Id. at 835 (citation omitted).

These articulated distinctions were, however, somewhat obscured by this court's explanation of the proof required in a strict liability case. Relying on comment i to section 402A, we held that a plaintiff seeking to prove a product was in a "defective condition unreasonably dangerous" must show that the product was "dangerous to an extent beyond that which would be contemplated by the ordinary consumer who purchases it, with the ordinary knowledge common to the community as to its characteristics." Id. at 834 (quoting Restatement (Second) of Torts § 402A cmt. i). We went on, however, to discuss how the plaintiff is to prove the defective condition was unreasonably dangerous:

In order to prove that a product is unreasonably dangerous, the injured plaintiff must prove the product is dangerous and that it was unreasonable for such a danger to exist. Proof of unreasonableness involves a balancing process. On one side of the scale is the utility of the product and on the other is the risk of its use.

Whether the doctrine of negligence or strict liability is being used to impose liability the same process is going on in each instance, i.e., weighing the utility of the article against the risk of its use.

Id. at 835 (emphasis added). Two conclusions can be drawn from our discussion in Aller: (1) the legal principles applied in a strict liability case include both a consumer expectation or consumer contemplation test and a risk/benefit or risk/utility analysis; and (2) the risk/benefit analysis employed in a strict liability design defect case is the same weighing process as that used in a negligence case.

Since Aller, this court has varied in its application of the tests set forth in that decision, sometimes applying both tests and sometimes applying only the consumer expectation test. On the other hand, we have continued to equate the strict liability risk/benefit analysis used in a design defect case with that applied in a design negligence case.

In Chown v. USM Corp., 297 N.W.2d 218, 220 (Iowa 1980), a design defect case, we noted that proof of unreasonable danger was an essential element under both strict liability and negligence. We also observed there were two tests to determine this element, a consumer expectation test and a risk/benefit analysis. Chown, 297 N.W.2d at 220-21. This court then proceeded to apply both tests in deciding the trial court had not erred in ruling that the plaintiff failed to prove the essential element of unreasonable danger. Id. at 221. Finding no error, we held the absence of an "unreasonably dangerous" product was fatal to both the plaintiff's design negligence and strict liability design defect claims. Id.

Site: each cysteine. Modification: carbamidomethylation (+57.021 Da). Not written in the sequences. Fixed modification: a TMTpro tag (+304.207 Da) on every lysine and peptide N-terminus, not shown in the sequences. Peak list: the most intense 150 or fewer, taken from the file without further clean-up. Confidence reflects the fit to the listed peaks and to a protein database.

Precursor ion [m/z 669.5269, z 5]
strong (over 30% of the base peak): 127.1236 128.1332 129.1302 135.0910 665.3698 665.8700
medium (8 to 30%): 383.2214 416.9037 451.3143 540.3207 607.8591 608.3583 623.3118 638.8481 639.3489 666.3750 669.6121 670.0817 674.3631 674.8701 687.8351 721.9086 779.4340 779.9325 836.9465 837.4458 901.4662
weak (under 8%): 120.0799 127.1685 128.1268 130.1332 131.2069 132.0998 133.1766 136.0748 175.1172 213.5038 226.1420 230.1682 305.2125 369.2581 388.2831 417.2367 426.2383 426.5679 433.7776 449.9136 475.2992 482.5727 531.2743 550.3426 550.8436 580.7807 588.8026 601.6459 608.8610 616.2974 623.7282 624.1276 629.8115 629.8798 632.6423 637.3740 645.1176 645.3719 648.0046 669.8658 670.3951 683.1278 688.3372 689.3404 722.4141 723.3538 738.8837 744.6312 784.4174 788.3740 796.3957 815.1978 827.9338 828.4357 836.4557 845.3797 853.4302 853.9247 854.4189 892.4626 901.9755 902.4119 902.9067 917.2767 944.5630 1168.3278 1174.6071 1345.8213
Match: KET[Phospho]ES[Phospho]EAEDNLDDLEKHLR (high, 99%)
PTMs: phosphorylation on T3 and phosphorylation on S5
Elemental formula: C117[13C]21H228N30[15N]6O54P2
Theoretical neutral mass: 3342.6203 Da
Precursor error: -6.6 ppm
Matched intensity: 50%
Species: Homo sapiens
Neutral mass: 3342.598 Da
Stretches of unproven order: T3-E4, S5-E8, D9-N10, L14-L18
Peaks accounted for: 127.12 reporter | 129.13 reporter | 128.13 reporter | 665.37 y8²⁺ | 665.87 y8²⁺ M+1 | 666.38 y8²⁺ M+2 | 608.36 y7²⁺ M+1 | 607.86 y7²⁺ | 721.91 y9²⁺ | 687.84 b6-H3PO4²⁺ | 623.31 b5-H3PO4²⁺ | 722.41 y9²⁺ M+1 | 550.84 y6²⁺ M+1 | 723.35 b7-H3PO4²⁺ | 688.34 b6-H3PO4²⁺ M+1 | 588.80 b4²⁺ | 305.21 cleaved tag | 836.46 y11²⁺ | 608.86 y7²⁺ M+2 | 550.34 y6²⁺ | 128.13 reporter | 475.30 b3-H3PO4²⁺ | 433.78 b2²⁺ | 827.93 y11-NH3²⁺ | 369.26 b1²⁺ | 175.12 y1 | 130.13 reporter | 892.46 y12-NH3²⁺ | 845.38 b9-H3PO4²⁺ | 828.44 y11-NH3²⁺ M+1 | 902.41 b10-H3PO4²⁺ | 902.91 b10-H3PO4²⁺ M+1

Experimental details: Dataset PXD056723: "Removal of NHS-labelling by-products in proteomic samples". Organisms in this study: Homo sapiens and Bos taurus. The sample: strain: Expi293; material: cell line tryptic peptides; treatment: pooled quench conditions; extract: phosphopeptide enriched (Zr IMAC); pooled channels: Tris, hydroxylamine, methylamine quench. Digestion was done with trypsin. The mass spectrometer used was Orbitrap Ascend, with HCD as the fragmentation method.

In Fell v. Kewanee Farm Equipment Co., 457 N.W.2d 911, 916-18 (Iowa 1990), this court again applied both the consumer expectation and risk/benefit tests in a strict liability design defect case. AccordMercer v. Pittway Corp., 616 N.W.2d 602, 619-20 (Iowa 2000) (applying both tests). In contrast, some of our cases appear to analyze the element of "unreasonably dangerous" under the consumer expectation test alone. See Weyerhaeuser Co. v. Thermogas Co., 620 N.W.2d 819, 828 (Iowa 2000) (applying consumer expectation test without comment on risk/utility analysis); Maguire v. Pabst Brewing Co., 387 N.W.2d 565, 569-70 (Iowa 1986) (same).

One final development in products liability law in Iowa is worth mentioning before we address the precise issue in this case. In Olson v. Prosoco, 522 N.W.2d 284 (Iowa 1994), this court rejected the distinction between negligence and strict liability claims first articulated in Aller. Olson, 522 N.W.2d at 289. Examining a failure-to-warn case, we abandoned the analysis that differentiated strict liability from negligence on the basis that negligence focuses on the defendant's conduct while strict liability focuses on the condition of the product. Id. We concluded that "[i]nevitably the conduct of the defendant in a failure to warn case becomes the issue," and therefore, the product/conduct distinction had "little practical significance." Id. Our acknowledgement that the test for negligence and strict liability were in essence the same led this court to discard the theory of strict liability in failure-to-warn cases and hold that such claims should be submitted under a theory of negligence only. Id.

With this abbreviated review of the current status of Iowa product liability law in mind, we turn now to the parties' arguments on the question of the applicable test for determining whether cigarettes are unreasonably dangerous.

B. Arguments of parties. The parties disagree as to whether the consumer contemplation test and the risk/benefit analysis are alternative tests or whether both apply in all product defect cases. Assuming the tests are alternative, the parties also differ on which test applies to cigarette cases.